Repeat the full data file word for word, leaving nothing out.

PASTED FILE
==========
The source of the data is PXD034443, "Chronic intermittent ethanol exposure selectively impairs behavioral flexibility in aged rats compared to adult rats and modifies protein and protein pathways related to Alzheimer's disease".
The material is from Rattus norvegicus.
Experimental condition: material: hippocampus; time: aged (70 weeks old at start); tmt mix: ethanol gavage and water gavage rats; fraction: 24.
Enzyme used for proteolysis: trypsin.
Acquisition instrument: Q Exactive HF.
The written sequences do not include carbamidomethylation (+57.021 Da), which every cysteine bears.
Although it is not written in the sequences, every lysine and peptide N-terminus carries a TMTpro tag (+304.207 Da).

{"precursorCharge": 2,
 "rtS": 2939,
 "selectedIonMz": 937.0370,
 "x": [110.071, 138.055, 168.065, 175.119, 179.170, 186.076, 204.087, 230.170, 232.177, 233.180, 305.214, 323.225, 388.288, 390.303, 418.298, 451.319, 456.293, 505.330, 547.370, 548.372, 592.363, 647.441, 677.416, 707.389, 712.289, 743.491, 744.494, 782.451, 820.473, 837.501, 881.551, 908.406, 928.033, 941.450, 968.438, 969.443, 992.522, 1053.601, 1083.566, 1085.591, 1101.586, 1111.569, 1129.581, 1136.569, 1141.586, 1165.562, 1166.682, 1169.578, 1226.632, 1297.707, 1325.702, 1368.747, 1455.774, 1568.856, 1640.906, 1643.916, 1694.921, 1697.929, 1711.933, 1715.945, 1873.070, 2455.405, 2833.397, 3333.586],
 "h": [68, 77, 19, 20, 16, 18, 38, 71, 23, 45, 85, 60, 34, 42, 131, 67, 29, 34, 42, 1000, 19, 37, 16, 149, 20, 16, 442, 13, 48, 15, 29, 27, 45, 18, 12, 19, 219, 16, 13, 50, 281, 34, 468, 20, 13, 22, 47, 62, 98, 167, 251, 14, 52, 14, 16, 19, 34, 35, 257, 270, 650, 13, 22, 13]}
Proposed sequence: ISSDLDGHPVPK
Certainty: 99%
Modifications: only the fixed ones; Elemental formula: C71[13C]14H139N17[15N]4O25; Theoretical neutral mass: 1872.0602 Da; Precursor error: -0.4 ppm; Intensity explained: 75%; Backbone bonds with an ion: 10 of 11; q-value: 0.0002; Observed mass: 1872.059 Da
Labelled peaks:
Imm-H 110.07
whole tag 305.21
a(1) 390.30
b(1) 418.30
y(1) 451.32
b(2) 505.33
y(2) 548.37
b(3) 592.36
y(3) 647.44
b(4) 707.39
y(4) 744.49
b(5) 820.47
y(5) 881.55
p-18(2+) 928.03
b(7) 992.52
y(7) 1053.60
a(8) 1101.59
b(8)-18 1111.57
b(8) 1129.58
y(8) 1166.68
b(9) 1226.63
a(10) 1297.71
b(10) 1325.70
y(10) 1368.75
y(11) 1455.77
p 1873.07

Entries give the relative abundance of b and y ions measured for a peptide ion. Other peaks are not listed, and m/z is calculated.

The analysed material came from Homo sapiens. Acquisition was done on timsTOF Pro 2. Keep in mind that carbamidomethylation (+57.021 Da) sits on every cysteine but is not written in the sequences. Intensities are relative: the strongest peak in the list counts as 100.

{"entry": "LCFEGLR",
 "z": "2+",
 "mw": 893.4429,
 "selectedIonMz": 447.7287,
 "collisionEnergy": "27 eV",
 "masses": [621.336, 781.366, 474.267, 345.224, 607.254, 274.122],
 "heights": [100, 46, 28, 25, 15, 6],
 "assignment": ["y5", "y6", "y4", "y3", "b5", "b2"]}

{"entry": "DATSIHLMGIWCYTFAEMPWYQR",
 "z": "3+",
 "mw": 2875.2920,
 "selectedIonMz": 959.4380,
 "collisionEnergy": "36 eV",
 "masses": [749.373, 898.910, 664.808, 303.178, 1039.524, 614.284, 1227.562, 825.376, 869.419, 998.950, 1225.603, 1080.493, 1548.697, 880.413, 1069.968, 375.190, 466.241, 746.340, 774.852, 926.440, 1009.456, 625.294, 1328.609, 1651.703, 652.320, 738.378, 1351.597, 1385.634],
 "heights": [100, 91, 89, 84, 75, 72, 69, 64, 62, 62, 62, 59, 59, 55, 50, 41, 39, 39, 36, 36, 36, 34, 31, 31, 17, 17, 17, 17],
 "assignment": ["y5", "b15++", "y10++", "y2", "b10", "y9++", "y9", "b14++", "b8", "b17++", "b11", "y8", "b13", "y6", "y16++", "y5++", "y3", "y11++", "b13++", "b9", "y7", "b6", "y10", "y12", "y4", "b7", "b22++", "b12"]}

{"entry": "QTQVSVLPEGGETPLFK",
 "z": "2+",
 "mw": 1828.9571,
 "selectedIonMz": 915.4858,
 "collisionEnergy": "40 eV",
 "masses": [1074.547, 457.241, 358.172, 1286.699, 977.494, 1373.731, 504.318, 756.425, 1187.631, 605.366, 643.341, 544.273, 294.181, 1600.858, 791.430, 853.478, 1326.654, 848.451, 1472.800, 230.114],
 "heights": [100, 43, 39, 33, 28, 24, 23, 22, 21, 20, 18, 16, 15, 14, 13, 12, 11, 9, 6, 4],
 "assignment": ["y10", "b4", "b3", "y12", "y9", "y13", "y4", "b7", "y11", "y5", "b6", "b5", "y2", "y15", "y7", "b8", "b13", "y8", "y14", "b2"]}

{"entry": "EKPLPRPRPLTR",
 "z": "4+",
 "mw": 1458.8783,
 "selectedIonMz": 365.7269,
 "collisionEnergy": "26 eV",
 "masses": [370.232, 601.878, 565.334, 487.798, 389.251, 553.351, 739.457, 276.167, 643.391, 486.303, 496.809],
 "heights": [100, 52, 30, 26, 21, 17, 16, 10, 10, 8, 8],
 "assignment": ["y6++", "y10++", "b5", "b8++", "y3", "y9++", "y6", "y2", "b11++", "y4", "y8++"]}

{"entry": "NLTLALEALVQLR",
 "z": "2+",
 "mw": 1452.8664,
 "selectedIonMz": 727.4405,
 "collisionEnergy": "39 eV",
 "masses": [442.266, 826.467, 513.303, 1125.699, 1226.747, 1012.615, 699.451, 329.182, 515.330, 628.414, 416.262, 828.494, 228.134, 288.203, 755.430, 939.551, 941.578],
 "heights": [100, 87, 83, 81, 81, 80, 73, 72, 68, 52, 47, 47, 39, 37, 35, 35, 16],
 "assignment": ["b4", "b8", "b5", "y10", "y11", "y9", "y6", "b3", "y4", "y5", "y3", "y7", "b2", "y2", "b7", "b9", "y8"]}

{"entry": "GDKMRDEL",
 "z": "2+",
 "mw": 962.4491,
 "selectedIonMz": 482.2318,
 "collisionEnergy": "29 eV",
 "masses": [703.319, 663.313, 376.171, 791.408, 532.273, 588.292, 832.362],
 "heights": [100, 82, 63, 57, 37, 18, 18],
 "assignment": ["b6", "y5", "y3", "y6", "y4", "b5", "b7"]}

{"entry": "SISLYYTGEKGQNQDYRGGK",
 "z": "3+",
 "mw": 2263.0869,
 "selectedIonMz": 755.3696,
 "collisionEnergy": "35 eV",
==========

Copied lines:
The source of the data is PXD034443, "Chronic intermittent ethanol exposure selectively impairs behavioral flexibility in aged rats compared to adult rats and modifies protein and protein pathways related to Alzheimer's disease".
The material is from Rattus norvegicus.
Experimental condition: material: hippocampus; time: aged (70 weeks old at start); tmt mix: ethanol gavage and water gavage rats; fraction: 24.
Enzyme used for proteolysis: trypsin.
Acquisition instrument: Q Exactive HF.
The written sequences do not include carbamidomethylation (+57.021 Da), which every cysteine bears.
Although it is not written in the sequences, every lysine and peptide N-terminus carries a TMTpro tag (+304.207 Da).

{"precursorCharge": 2,
 "rtS": 2939,
 "selectedIonMz": 937.0370,
 "x": [110.071, 138.055, 168.065, 175.119, 179.170, 186.076, 204.087, 230.170, 232.177, 233.180, 305.214, 323.225, 388.288, 390.303, 418.298, 451.319, 456.293, 505.330, 547.370, 548.372, 592.363, 647.441, 677.416, 707.389, 712.289, 743.491, 744.494, 782.451, 820.473, 837.501, 881.551, 908.406, 928.033, 941.450, 968.438, 969.443, 992.522, 1053.601, 1083.566, 1085.591, 1101.586, 1111.569, 1129.581, 1136.569, 1141.586, 1165.562, 1166.682, 1169.578, 1226.632, 1297.707, 1325.702, 1368.747, 1455.774, 1568.856, 1640.906, 1643.916, 1694.921, 1697.929, 1711.933, 1715.945, 1873.070, 2455.405, 2833.397, 3333.586],
 "h": [68, 77, 19, 20, 16, 18, 38, 71, 23, 45, 85, 60, 34, 42, 131, 67, 29, 34, 42, 1000, 19, 37, 16, 149, 20, 16, 442, 13, 48, 15, 29, 27, 45, 18, 12, 19, 219, 16, 13, 50, 281, 34, 468, 20, 13, 22, 47, 62, 98, 167, 251, 14, 52, 14, 16, 19, 34, 35, 257, 270, 650, 13, 22, 13]}
Proposed sequence: ISSDLDGHPVPK
Certainty: 99%
Modifications: only the fixed ones; Elemental formula: C71[13C]14H139N17[15N]4O25; Theoretical neutral mass: 1872.0602 Da; Precursor error: -0.4 ppm; Intensity explained: 75%; Backbone bonds with an ion: 10 of 11; q-value: 0.0002; Observed mass: 1872.059 Da
Labelled peaks:
Imm-H 110.07
whole tag 305.21
a(1) 390.30
b(1) 418.30
y(1) 451.32
b(2) 505.33
y(2) 548.37
b(3) 592.36
y(3) 647.44
b(4) 707.39
y(4) 744.49
b(5) 820.47
y(5) 881.55
p-18(2+) 928.03
b(7) 992.52
y(7) 1053.60
a(8) 1101.59
b(8)-18 1111.57
b(8) 1129.58
y(8) 1166.68
b(9) 1226.63
a(10) 1297.71
b(10) 1325.70
y(10) 1368.75
y(11) 1455.77
p 1873.07

Entries give the relative abundance of b and y ions measured for a peptide ion. Other peaks are not listed, and m/z is calculated.

The analysed material came from Homo sapiens. Acquisition was done on timsTOF Pro 2. Keep in mind that carbamidomethylation (+57.021 Da) sits on every cysteine but is not written in the sequences. Intensities are relative: the strongest peak in the list counts as 100.

{"entry": "LCFEGLR",
 "z": "2+",
 "mw": 893.4429,
 "selectedIonMz": 447.7287,
 "collisionEnergy": "27 eV",
 "masses": [621.336, 781.366, 474.267, 345.224, 607.254, 274.122],
 "heights": [100, 46, 28, 25, 15, 6],
 "assignment": ["y5", "y6", "y4", "y3", "b5", "b2"]}

{"entry": "DATSIHLMGIWCYTFAEMPWYQR",
 "z": "3+",
 "mw": 2875.2920,
 "selectedIonMz": 959.4380,
 "collisionEnergy": "36 eV",
 "masses": [749.373, 898.910, 664.808, 303.178, 1039.524, 614.284, 1227.562, 825.376, 869.419, 998.950, 1225.603, 1080.493, 1548.697, 880.413, 1069.968, 375.190, 466.241, 746.340, 774.852, 926.440, 1009.456, 625.294, 1328.609, 1651.703, 652.320, 738.378, 1351.597, 1385.634],
 "heights": [100, 91, 89, 84, 75, 72, 69, 64, 62, 62, 62, 59, 59, 55, 50, 41, 39, 39, 36, 36, 36, 34, 31, 31, 17, 17, 17, 17],
 "assignment": ["y5", "b15++", "y10++", "y2", "b10", "y9++", "y9", "b14++", "b8", "b17++", "b11", "y8", "b13", "y6", "y16++", "y5++", "y3", "y11++", "b13++", "b9", "y7", "b6", "y10", "y12", "y4", "b7", "b22++", "b12"]}

{"entry": "QTQVSVLPEGGETPLFK",
 "z": "2+",
 "mw": 1828.9571,
 "selectedIonMz": 915.4858,
 "collisionEnergy": "40 eV",
 "masses": [1074.547, 457.241, 358.172, 1286.699, 977.494, 1373.731, 504.318, 756.425, 1187.631, 605.366, 643.341, 544.273, 294.181, 1600.858, 791.430, 853.478, 1326.654, 848.451, 1472.800, 230.114],
 "heights": [100, 43, 39, 33, 28, 24, 23, 22, 21, 20, 18, 16, 15, 14, 13, 12, 11, 9, 6, 4],
 "assignment": ["y10", "b4", "b3", "y12", "y9", "y13", "y4", "b7", "y11", "y5", "b6", "b5", "y2", "y15", "y7", "b8", "b13", "y8", "y14", "b2"]}

{"entry": "EKPLPRPRPLTR",
 "z": "4+",
 "mw": 1458.8783,
 "selectedIonMz": 365.7269,
 "collisionEnergy": "26 eV",
 "masses": [370.232, 601.878, 565.334, 487.798, 389.251, 553.351, 739.457, 276.167, 643.391, 486.303, 496.809],
 "heights": [100, 52, 30, 26, 21, 17, 16, 10, 10, 8, 8],
 "assignment": ["y6++", "y10++", "b5", "b8++", "y3", "y9++", "y6", "y2", "b11++", "y4", "y8++"]}

{"entry": "NLTLALEALVQLR",
 "z": "2+",
 "mw": 1452.8664,
 "selectedIonMz": 727.4405,
 "collisionEnergy": "39 eV",
 "masses": [442.266, 826.467, 513.303, 1125.699, 1226.747, 1012.615, 699.451, 329.182, 515.330, 628.414, 416.262, 828.494, 228.134, 288.203, 755.430, 939.551, 941.578],
 "heights": [100, 87, 83, 81, 81, 80, 73, 72, 68, 52, 47, 47, 39, 37, 35, 35, 16],
 "assignment": ["b4", "b8", "b5", "y10", "y11", "y9", "y6", "b3", "y4", "y5", "y3", "y7", "b2", "y2", "b7", "b9", "y8"]}

{"entry": "GDKMRDEL",
 "z": "2+",
 "mw": 962.4491,
 "selectedIonMz": 482.2318,
 "collisionEnergy": "29 eV",
 "masses": [703.319, 663.313, 376.171, 791.408, 532.273, 588.292, 832.362],
 "heights": [100, 82, 63, 57, 37, 18, 18],
 "assignment": ["b6", "y5", "y3", "y6", "y4", "b5", "b7"]}

{"entry": "SISLYYTGEKGQNQDYRGGK",
 "z": "3+",
 "mw": 2263.0869,
 "selectedIonMz": 755.3696,
 "collisionEnergy": "35 eV",